We expect this approach to enable several benefits: it can help to unlock distributed computing from the existing silos of individual cloud and CDN platforms - a necessary condition to enable Keiichi Matsuda's vision of Hyper-Reality and Metaverse concepts where the physical world, human users and different forms of analytics, and visual rendering services constantly engage in information exchanges, directly at the edges of the network. It can also help to provide reliable, scalable, privacy-preserving and universally available platforms for Distributed Machine Learning applications that will play a key role in future large-scale data collection and analytics.

CFN's integrated approach allows for several optimizations, for example a more informed and more adaptive resource optimization that can take into account dynamically changing network conditions, availability of utilization of compute platforms as well as application requirements and adaptation boundaries, thus enabling more responsive and better-performing applications.

Several interesting research challenges have been identified that should be addressed in order to realize the CFN vision: How should the different levels of programmability in todays system be integrated into a consistent approach? How would programming and communication abstractions look like? How do orchestration systems need to evolve in order to be usable in these potentially large scale scenarios? How can be guarantee security and privacy properties of a distributed computing slice without having to rely on just location attributes? How would the special requirements and properties of relevant applications such as Distributed Machine best be mapped to CFN -- or should distributed data processing for federated or split Machine Learning play a more prominent role in designing CFN abstractions?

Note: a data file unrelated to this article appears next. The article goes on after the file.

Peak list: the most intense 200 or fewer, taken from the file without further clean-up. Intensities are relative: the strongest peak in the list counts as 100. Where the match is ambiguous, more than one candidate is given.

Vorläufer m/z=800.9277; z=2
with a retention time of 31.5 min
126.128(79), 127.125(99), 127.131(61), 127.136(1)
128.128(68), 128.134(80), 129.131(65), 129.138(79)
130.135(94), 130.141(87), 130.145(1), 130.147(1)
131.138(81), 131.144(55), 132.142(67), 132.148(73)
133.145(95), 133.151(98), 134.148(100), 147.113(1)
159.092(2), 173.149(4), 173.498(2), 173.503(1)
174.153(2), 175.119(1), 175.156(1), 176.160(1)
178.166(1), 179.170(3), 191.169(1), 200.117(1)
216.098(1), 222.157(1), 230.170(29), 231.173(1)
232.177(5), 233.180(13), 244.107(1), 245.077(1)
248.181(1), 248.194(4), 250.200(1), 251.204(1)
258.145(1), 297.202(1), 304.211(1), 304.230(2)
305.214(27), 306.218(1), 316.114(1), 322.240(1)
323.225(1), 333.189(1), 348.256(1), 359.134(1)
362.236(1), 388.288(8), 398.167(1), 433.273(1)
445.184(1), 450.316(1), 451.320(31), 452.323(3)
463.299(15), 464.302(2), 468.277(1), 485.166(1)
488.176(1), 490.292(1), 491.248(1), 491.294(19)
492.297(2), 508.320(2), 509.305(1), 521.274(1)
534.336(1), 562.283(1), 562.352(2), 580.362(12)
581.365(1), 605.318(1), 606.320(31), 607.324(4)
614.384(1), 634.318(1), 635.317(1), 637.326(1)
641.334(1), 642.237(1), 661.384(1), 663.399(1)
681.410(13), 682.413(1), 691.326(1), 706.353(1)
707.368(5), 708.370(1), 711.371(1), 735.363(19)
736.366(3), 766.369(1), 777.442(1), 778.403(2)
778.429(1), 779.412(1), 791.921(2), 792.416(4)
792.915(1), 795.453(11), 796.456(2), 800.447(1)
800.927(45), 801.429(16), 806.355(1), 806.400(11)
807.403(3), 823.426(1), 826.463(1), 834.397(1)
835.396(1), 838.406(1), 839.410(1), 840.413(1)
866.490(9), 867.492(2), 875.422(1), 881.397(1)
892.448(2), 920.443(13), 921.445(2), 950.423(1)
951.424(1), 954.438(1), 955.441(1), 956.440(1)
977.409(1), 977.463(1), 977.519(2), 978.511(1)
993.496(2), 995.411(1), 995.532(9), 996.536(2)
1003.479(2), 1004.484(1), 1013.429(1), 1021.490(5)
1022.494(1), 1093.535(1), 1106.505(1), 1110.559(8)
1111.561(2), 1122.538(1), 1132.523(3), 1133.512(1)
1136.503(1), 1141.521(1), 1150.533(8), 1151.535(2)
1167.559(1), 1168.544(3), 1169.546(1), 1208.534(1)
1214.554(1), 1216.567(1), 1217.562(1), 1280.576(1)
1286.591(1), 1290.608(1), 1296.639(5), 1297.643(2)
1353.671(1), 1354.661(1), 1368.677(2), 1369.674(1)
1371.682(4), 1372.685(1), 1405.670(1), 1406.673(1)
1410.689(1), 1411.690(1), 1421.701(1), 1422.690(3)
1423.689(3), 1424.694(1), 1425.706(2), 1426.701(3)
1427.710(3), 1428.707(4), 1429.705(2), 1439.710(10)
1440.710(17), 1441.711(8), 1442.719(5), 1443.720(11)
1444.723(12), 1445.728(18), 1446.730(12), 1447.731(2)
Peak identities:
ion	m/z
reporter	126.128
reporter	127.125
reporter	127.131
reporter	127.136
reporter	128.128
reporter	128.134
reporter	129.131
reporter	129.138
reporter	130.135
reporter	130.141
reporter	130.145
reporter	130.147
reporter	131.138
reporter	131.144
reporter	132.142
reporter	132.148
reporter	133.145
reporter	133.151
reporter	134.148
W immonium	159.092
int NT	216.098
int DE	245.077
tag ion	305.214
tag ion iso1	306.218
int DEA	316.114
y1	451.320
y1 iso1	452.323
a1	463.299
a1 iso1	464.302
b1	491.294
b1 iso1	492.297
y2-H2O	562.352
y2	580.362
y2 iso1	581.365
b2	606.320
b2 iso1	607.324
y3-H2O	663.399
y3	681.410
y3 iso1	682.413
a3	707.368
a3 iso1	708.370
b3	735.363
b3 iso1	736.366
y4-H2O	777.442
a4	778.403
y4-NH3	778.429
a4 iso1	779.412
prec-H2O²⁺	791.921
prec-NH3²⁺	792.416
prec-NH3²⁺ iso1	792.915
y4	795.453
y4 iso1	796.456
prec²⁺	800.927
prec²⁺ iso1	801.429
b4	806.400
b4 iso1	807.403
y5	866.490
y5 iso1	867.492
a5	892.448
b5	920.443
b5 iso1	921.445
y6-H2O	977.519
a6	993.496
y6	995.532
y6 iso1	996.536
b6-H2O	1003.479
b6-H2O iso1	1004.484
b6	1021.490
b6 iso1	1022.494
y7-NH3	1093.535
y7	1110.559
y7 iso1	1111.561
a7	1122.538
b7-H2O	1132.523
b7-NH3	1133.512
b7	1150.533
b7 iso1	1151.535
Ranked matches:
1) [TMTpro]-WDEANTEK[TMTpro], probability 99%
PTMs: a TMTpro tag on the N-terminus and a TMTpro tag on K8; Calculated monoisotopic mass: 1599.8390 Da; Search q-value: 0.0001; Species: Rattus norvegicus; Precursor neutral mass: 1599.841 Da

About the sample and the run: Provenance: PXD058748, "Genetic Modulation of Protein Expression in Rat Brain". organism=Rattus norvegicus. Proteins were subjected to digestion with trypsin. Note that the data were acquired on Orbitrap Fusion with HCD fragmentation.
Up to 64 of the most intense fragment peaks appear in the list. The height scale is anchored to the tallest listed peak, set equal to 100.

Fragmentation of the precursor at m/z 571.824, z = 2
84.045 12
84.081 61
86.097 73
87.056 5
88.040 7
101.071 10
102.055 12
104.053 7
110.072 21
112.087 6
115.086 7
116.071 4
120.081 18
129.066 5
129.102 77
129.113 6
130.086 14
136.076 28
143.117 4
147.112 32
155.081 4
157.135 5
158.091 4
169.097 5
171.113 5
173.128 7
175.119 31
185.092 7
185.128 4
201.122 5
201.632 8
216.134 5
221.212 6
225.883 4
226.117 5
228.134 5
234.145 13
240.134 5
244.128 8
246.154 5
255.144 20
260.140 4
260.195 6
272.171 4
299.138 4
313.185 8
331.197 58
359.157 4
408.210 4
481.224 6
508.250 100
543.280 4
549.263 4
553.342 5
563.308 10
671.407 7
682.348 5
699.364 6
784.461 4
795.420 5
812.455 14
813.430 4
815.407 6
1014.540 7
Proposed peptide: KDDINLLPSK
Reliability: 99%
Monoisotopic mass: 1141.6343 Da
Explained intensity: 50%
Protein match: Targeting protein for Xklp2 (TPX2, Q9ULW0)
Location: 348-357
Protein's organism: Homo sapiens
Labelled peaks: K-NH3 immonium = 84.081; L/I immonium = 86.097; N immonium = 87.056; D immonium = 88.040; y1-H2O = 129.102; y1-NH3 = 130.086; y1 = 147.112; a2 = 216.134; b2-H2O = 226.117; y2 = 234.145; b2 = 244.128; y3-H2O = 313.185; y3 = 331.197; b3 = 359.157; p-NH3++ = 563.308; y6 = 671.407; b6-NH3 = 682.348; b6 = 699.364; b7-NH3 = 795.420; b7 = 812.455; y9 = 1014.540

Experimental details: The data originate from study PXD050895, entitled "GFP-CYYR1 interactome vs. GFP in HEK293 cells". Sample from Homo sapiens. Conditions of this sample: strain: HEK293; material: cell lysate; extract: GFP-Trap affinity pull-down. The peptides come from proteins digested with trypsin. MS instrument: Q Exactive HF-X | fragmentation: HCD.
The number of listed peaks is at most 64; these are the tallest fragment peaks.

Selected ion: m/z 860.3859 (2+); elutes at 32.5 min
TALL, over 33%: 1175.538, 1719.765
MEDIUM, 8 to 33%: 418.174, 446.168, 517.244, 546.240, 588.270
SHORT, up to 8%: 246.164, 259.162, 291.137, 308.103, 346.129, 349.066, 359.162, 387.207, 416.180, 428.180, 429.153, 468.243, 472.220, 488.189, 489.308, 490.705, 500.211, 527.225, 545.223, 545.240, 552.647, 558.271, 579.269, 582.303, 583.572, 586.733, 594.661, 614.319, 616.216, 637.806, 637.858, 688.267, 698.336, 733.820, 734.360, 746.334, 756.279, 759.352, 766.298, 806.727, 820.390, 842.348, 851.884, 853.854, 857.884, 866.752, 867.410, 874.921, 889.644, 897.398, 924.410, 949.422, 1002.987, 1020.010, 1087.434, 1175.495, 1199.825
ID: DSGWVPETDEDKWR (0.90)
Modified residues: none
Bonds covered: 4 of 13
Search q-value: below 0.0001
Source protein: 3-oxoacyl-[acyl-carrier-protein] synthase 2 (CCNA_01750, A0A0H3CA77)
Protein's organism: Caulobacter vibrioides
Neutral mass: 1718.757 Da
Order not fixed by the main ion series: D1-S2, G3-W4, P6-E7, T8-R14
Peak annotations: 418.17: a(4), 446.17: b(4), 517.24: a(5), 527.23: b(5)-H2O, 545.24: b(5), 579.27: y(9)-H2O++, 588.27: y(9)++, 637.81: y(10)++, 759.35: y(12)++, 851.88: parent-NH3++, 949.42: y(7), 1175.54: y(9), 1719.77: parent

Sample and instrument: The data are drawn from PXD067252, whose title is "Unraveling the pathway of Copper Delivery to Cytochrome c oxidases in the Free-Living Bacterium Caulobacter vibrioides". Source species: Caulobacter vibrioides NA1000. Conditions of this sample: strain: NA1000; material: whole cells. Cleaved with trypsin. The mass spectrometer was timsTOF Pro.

This seminar was an important first step in identifying the potential and a first set of interesting new research challenges for re-imaging distributed computing through CFN - an exciting new topic for networking and distributed computing research.

Copyright Dirk Kutscher

  • Chris Adeniyi-Jones (ARM Ltd. - Cambridge, GB)
  • Laura Al Wardani (FH Emden, DE)
  • Uthra Ambalavanan (Robert Bosch GmbH - Renningen, DE)
  • Gianni Antichi (Queen Mary University of London, GB) [dblp]
  • Roberto Bifulco (NEC Laboratories Europe - Heidelberg, DE) [dblp]
  • Olivier Bonaventure (UC Louvain, BE) [dblp]
  • Kenneth L. Calvert (University of Kentucky - Lexington, US) [dblp]
  • Jon Crowcroft (University of Cambridge, GB) [dblp]
  • Philip Eardley (BT Applied Research - Ipswich, GB) [dblp]
  • T M Rayhan Gias (FH Emden, DE)
  • Tim Harris (Microsoft Research - Cambridge, GB) [dblp]
  • Jianfei He (City University - Hong Kong, HK)
  • Michio Honda (University of Edinburgh, GB)
  • Jussi Kangasharju (University of Helsinki, FI) [dblp]
  • Teemu Kärkkäinen (TU München, DE) [dblp]
  • Namseok Ko (ETRI - Daejeon, KR)
  • Michal Król (City - University of London, GB) [dblp]
  • Ike Kunze (RWTH Aachen, DE)
  • Dirk Kutscher (FH Emden, DE) [dblp]
  • Julie McCann (Imperial College London, GB) [dblp]
  • Jag Minhas (Sensing Feeling - London, GB)
  • Marie-Jose Montpetit (Concordia University - Montreal, CA) [dblp]
  • Naresh Nayak (Robert Bosch GmbH - Stuttgart, DE)
  • Erik Nordmark (Zededa - SanJose, US) [dblp]
  • David Oran (Network Systems Research & Design - Cambridge, US) [dblp]
  • Jörg Ott (TU München, DE) [dblp]
  • Andy Reid (BT - Ipswich, GB)
  • Eve M. Schooler (Intel - Santa Clara, US) [dblp]
  • Peer Stritzinger (Peer Stritzinger GmbH - Maisach, DE)
  • Christian Tschudin (Universität Basel, CH) [dblp]
  • Klaus Wehrle (RWTH Aachen, DE) [dblp]
  • Cedric Westphal (Futurewei - Santa Clara, US) [dblp]
  • Peter Willis (BT - Ipswich, GB)
  • Chenren Xu (Peking University, CN) [dblp]
  • Noa Zilberman (University of Oxford, GB) [dblp]

  • data structures / algorithms / complexity
  • networks

  • networking
  • distributed systems
  • in-network computing
  • edge-computing